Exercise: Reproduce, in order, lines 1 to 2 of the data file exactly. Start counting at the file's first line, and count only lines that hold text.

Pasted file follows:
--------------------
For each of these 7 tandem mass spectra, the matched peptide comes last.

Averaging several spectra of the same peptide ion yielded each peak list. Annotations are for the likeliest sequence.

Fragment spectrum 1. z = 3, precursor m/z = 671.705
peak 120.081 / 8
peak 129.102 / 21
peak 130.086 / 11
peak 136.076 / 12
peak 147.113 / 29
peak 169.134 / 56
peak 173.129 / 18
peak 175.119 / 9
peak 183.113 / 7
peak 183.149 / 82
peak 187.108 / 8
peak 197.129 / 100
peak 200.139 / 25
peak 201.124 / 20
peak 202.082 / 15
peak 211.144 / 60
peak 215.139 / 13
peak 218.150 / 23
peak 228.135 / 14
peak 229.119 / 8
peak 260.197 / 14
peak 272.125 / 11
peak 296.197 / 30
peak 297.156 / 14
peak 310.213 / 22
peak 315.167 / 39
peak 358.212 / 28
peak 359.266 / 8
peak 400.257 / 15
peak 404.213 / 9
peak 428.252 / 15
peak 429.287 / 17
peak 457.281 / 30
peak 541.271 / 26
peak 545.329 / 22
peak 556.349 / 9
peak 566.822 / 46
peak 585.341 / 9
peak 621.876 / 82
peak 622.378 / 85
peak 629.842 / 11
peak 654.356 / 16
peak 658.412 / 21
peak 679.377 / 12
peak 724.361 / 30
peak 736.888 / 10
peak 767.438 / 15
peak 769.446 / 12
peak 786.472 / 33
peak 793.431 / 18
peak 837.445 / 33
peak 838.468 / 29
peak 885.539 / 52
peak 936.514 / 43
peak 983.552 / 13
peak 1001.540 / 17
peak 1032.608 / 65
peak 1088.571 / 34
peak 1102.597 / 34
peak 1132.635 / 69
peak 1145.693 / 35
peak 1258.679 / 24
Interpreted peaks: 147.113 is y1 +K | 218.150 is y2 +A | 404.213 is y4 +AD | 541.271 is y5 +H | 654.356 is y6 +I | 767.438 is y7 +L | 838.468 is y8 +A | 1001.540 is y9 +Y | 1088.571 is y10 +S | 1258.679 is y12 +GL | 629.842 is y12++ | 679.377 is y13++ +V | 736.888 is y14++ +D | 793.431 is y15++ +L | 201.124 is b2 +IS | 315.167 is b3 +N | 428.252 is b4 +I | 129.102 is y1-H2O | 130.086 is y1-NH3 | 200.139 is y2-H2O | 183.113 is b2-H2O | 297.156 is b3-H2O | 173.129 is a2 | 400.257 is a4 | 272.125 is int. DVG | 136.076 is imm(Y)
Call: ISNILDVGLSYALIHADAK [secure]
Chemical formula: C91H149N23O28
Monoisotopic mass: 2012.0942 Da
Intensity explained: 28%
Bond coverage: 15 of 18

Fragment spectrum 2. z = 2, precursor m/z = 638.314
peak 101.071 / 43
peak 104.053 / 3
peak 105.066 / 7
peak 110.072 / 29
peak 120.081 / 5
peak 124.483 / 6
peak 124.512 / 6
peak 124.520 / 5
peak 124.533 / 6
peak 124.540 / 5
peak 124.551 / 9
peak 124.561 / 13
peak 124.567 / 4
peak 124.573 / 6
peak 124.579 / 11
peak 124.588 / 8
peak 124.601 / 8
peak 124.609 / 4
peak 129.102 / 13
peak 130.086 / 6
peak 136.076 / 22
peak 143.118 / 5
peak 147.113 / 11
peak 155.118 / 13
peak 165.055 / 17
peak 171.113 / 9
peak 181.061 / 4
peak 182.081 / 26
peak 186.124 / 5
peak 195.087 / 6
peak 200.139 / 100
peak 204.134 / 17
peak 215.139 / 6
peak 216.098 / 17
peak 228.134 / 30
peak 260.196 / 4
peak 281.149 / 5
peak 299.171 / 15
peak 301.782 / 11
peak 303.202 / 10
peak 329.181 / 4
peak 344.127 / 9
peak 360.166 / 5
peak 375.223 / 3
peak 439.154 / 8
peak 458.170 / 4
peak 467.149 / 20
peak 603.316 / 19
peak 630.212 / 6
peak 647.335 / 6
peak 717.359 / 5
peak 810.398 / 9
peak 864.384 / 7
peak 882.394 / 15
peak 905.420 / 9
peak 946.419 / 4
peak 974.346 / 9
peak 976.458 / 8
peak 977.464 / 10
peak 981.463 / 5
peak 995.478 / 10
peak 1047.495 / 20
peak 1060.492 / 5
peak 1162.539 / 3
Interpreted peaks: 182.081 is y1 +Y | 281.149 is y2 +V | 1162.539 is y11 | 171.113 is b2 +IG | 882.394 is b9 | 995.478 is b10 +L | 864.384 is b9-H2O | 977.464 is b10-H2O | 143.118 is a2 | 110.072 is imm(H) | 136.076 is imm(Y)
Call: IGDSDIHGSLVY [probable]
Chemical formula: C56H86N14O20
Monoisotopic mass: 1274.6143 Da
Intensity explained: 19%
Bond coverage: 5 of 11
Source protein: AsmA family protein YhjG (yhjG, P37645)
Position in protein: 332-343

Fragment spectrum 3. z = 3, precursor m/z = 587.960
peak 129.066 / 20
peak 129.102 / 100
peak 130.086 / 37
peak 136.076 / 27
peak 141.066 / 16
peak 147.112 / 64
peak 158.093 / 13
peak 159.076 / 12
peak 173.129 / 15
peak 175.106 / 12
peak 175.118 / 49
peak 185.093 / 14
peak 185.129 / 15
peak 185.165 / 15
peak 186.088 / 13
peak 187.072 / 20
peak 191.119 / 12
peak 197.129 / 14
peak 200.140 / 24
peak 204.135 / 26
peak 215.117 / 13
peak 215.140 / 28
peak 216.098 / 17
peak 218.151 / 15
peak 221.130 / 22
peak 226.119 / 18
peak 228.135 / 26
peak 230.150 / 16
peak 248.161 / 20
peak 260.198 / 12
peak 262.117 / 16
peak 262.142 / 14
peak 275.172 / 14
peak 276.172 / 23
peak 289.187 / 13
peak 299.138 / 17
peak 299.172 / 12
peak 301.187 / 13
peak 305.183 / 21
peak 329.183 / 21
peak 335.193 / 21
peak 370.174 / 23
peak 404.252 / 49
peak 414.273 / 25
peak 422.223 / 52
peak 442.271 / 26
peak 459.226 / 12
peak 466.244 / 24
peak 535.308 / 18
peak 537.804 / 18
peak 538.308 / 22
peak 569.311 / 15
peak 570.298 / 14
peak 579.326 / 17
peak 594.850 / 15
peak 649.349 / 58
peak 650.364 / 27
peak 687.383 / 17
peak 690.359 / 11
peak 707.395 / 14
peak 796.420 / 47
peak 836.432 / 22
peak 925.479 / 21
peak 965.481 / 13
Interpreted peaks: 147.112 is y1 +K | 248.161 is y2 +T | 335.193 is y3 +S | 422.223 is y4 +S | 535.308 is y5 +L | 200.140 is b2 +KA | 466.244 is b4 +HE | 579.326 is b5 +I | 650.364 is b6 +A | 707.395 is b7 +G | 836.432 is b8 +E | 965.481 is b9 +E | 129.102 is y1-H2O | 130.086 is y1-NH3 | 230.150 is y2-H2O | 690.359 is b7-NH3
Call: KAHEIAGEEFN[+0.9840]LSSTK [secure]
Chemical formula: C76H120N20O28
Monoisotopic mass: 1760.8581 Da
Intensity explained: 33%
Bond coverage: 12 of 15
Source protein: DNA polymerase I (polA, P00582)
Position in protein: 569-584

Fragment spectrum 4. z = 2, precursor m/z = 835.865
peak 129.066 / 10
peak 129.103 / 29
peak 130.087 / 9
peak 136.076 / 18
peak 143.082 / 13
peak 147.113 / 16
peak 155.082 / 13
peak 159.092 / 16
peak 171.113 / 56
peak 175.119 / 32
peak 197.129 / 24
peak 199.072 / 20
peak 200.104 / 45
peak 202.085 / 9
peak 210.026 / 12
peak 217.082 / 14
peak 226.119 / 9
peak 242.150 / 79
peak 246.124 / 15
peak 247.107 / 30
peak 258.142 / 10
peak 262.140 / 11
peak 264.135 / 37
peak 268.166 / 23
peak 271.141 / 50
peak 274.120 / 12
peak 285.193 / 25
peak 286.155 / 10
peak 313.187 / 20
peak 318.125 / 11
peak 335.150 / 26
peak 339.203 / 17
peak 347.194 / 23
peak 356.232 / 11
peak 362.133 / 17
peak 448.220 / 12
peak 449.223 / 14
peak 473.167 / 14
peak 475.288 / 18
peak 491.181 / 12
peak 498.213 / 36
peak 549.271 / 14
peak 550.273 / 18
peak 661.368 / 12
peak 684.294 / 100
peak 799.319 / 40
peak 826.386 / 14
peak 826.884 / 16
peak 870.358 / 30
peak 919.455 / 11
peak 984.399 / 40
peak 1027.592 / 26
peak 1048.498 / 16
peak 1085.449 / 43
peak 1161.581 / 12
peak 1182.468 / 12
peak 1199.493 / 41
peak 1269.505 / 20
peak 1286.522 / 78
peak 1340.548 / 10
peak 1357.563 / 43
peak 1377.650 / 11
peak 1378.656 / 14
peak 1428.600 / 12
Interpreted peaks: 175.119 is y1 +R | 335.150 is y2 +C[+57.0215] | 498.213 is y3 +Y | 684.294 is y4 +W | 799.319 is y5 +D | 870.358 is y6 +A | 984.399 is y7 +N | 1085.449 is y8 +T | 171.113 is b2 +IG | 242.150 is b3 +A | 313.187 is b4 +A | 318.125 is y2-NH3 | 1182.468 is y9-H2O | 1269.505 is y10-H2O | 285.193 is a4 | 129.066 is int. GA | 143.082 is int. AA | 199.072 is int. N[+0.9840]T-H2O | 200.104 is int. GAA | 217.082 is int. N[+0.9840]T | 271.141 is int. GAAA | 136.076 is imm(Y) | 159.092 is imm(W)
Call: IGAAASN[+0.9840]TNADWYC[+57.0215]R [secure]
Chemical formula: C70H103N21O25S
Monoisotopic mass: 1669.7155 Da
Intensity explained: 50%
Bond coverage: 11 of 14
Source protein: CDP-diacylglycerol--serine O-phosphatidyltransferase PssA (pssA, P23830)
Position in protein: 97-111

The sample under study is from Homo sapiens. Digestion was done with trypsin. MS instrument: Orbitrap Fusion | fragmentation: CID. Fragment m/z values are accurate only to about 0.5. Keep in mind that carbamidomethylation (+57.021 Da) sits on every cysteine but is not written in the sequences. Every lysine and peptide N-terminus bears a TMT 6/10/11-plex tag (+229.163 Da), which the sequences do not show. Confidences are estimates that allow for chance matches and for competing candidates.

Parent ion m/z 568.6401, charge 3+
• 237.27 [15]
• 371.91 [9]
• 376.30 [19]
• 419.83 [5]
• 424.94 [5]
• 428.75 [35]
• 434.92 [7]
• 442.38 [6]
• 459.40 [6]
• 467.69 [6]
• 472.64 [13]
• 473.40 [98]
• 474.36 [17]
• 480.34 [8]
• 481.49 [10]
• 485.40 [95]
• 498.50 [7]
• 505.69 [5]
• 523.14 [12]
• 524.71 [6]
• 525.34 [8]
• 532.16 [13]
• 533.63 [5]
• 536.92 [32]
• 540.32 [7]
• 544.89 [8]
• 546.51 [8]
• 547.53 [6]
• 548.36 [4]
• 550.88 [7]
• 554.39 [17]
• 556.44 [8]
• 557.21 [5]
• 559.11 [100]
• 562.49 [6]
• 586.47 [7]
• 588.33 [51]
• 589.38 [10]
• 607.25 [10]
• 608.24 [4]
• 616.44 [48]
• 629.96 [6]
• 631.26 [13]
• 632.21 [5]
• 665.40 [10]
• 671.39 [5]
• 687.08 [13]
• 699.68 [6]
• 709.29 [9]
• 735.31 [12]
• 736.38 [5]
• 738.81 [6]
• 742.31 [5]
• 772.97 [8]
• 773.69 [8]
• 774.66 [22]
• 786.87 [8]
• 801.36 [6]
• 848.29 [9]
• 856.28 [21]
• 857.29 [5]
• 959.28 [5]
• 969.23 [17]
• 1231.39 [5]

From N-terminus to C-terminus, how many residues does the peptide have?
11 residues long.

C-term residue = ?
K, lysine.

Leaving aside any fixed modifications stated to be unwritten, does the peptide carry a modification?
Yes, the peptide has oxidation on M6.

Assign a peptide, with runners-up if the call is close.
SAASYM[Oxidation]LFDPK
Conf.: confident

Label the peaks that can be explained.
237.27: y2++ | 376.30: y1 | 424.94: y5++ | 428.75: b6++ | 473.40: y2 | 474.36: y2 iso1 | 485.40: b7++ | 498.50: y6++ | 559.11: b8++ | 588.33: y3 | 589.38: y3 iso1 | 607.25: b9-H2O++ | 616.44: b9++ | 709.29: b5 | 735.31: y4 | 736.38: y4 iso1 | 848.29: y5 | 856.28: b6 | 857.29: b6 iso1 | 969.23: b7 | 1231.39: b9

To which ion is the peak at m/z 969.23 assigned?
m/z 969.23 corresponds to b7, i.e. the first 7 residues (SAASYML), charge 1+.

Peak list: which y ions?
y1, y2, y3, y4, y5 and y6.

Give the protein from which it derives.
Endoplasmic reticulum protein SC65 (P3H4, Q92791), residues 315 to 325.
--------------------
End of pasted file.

For each of these 7 tandem mass spectra, the matched peptide comes last.

Averaging several spectra of the same peptide ion yielded each peak list. Annotations are for the likeliest sequence.